After the NLand Surf Park in Austin, Texas, failed to open on schedule this spring, the park faces another setback to its debut. This time, the setback is a legal one.

Reports surfaced a few days ago that Travis County, which represents the city of Austin, authorized a lawsuit against the park because it currently does not meet the health and safety requirements that apply to public pools under state law. News from the County Commissioners’ office reached NLand staff the same day as 150 new employees arrived for their orientation.

“This action comes as a surprise to NLand,” wrote NLand personnel on the park’s Facebook page. “Since breaking ground in April 2015, we have worked closely with city, county and state officials, and have demonstrated a commitment to being responsible stewards in each aspect of the park's operation. NLand will not open until we can assure our guests the park will meet the highest standards for quality and safety. We are disappointed the county commissioners would take such drastic measures, without explanation. We look forward to creating a win-win solution for Travis County, NLand and most importantly the millions of surfers and surfers-to-be worldwide.”

The Wavegarden-juiced park pushed back its opening a few months ago after heavy rainfall in Texas stalled construction. NLand announced in June that the park would open in late spring or early summer. Travis County, however, raised the question of whether or not the lagoon, which would be filled with 11-million gallons of rainwater runoff, should follow the same treatment regulations as those for public swimming pools in Texas--monitoring chlorine levels, issuing of special permits (NLand ‘s developer has apparently not applied for the necessary permits under state law), and mandated fees for routine inspections.

The sticking point comes from the rainwater runoff. Does the pool’s natural water supply excuse it from the treatment of any other swimming pool that keeps your favorite summertime haunt from becoming a concrete petri dish for bacteria? Austin Judge Sarah Eckhardt says no.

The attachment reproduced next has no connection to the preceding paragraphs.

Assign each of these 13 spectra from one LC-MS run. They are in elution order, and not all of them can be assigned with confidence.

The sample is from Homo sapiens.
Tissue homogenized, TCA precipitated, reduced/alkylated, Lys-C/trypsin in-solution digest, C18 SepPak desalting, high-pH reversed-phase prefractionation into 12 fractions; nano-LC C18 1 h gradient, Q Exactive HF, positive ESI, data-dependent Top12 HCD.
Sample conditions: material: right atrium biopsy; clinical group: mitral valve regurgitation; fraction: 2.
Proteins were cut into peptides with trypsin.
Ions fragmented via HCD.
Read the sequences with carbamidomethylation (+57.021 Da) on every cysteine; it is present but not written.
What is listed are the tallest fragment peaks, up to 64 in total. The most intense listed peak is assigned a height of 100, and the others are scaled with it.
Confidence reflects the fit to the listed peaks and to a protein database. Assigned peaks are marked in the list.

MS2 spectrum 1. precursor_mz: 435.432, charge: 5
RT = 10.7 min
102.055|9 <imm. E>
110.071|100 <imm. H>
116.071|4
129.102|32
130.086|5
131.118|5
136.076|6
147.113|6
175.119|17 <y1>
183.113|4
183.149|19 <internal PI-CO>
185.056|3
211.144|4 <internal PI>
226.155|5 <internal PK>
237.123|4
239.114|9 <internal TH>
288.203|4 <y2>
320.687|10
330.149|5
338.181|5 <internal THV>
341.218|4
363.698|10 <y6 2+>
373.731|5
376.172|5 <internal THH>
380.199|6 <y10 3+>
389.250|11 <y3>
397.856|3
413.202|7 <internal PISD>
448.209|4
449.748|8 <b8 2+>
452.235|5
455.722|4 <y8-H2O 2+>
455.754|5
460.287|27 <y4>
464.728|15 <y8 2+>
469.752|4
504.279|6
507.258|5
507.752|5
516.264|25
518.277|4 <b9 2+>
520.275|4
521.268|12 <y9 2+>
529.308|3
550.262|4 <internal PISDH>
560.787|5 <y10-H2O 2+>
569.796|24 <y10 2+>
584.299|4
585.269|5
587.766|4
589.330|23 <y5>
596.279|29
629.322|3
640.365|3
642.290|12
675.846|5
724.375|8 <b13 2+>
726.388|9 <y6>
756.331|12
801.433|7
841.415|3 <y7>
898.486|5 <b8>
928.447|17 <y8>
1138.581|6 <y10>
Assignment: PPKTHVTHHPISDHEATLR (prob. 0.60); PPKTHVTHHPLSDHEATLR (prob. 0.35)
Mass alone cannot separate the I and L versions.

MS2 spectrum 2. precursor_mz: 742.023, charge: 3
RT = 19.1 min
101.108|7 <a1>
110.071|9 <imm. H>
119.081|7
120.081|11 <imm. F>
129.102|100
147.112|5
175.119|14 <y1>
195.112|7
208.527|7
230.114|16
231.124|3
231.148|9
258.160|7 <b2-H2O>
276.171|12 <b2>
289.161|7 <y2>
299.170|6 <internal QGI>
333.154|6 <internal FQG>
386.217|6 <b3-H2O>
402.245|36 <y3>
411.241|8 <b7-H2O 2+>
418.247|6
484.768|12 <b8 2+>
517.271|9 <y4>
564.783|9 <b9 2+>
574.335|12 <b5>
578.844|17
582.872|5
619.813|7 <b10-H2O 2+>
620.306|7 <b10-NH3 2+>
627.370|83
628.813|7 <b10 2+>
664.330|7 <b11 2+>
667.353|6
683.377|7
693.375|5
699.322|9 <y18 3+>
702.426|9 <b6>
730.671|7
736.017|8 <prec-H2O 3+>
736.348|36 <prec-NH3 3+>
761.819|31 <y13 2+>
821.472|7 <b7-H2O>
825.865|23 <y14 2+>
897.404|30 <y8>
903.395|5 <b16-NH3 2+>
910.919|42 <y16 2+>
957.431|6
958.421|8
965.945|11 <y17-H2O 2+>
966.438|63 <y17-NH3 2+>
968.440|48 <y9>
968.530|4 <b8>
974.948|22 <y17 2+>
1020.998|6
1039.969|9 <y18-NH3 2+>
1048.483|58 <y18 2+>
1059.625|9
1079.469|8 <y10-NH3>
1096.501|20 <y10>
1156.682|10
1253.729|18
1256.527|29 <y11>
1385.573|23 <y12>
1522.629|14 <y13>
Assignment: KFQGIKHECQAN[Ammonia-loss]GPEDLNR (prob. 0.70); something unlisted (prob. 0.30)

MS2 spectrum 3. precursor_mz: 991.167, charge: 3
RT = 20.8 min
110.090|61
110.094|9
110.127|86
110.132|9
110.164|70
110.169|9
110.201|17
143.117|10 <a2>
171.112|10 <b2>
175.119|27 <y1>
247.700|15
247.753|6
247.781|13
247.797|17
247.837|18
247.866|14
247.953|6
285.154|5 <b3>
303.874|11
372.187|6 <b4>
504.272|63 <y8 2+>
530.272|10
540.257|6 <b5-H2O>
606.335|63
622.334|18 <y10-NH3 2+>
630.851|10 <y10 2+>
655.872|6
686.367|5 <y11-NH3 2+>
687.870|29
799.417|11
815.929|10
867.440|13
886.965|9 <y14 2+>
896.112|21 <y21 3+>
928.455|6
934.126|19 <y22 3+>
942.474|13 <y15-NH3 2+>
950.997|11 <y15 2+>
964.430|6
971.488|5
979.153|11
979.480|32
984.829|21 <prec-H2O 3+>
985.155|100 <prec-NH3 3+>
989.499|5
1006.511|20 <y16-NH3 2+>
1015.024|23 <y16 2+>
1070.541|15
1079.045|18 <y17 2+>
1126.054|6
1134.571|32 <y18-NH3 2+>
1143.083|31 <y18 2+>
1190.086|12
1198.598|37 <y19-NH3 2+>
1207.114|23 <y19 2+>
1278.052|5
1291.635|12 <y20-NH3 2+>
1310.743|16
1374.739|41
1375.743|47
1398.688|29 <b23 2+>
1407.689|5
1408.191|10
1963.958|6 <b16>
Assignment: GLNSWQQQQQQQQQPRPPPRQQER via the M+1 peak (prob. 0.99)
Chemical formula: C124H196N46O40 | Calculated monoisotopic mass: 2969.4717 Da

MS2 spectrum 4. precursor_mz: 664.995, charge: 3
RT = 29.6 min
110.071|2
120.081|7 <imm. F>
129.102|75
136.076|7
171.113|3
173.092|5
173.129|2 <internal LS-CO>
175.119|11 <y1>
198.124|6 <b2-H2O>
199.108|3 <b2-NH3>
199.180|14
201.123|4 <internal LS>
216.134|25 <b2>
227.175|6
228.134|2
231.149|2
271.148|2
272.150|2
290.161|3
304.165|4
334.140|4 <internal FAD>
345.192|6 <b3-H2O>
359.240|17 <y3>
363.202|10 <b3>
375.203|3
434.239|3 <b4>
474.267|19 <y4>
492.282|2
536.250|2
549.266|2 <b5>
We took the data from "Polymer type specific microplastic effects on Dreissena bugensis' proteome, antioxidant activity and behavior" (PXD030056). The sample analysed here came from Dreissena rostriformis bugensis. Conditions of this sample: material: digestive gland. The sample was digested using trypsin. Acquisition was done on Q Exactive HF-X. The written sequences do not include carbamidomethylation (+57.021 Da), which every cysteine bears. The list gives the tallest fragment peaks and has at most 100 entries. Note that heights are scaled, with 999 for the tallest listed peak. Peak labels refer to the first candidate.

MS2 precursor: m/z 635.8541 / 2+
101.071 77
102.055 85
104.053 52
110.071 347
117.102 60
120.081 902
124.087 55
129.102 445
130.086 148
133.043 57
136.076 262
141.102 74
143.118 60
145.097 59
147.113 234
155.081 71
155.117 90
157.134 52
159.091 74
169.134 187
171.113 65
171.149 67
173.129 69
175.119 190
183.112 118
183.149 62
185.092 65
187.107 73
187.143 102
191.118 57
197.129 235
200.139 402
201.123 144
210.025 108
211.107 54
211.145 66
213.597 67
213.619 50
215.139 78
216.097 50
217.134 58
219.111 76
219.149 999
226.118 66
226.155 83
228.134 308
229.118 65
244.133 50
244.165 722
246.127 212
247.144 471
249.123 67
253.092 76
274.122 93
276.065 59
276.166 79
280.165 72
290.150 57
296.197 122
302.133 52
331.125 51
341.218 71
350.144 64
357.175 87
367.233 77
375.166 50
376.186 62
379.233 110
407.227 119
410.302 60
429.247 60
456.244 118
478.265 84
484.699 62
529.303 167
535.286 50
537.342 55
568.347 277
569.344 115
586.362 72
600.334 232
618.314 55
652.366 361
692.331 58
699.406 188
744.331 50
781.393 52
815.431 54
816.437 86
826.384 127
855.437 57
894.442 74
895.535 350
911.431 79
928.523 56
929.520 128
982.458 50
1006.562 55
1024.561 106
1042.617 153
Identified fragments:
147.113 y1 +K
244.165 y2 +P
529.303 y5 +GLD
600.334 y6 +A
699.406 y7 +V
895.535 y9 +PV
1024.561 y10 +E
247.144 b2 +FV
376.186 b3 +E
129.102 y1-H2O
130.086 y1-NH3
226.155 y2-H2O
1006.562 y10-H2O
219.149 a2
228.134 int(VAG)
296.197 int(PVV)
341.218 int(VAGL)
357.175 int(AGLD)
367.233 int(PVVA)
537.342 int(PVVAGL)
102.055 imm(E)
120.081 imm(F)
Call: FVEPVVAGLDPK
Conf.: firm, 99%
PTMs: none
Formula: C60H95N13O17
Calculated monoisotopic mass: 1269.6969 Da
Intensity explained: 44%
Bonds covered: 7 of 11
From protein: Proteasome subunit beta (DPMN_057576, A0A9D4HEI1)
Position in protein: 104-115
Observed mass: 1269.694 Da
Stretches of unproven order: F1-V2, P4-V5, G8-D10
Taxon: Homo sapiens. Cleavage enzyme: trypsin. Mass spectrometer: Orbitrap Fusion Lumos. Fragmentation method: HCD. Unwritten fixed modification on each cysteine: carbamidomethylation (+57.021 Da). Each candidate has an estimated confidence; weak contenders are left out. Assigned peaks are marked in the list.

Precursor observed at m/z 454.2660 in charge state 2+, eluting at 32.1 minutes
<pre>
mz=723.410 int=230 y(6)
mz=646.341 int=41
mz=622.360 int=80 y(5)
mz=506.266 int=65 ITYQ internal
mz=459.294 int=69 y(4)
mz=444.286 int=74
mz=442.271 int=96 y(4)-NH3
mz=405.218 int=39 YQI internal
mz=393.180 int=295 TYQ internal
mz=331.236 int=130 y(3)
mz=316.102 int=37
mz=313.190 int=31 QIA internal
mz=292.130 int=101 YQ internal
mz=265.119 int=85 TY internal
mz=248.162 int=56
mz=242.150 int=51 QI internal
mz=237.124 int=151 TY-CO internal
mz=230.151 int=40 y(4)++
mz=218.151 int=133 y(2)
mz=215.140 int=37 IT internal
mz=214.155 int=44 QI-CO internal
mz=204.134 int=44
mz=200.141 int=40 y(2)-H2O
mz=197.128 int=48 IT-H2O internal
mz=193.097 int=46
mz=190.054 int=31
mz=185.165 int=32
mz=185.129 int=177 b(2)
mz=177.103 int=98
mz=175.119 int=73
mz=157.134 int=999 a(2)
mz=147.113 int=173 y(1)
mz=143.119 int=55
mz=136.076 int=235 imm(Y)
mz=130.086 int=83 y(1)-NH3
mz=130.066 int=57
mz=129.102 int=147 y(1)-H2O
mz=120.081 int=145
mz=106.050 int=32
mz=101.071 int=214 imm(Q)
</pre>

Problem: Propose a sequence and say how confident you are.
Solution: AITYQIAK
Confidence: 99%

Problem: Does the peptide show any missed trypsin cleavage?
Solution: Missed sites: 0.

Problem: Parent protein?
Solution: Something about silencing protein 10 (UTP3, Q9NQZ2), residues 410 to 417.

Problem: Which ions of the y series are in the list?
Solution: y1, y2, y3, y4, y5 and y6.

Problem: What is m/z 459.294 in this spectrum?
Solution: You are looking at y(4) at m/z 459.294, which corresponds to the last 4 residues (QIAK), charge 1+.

"The NLAND Surf Park is being built without conforming to the requirements of Travis County Code, the Texas Health and Safety Code, or the Texas Administrative Code,” Eckhardt told KLBJ Radio.

Below is from NLand’s media statement, dated July 15th :

We do not want to be in court, but the County has forced our hand. It is treating us differently than other, comparable facilities, and applying regulations in an irrational and unfair way. To defend ourselves against the County's aggressive action, we filed a lawsuit in Federal Court. The County has violated our constitutional right to equal protection of the law.

NLand has worked with the world's best engineers to ensure safety in all aspects of our park's operation. Yet the county has refused to gain understanding of our studies by engaging in dialogue with us. If they’re concerned about amoebas, we invite them to look at the studies or talk to us about our water treatment systems.

According to Austin news outlet KXAN, a lawsuit has not yet been filed. Just how far the authorization will delay the park’s opening is unknown.

But fear not, hopeful Texan surfers. Corpus Christi is only a few hours away.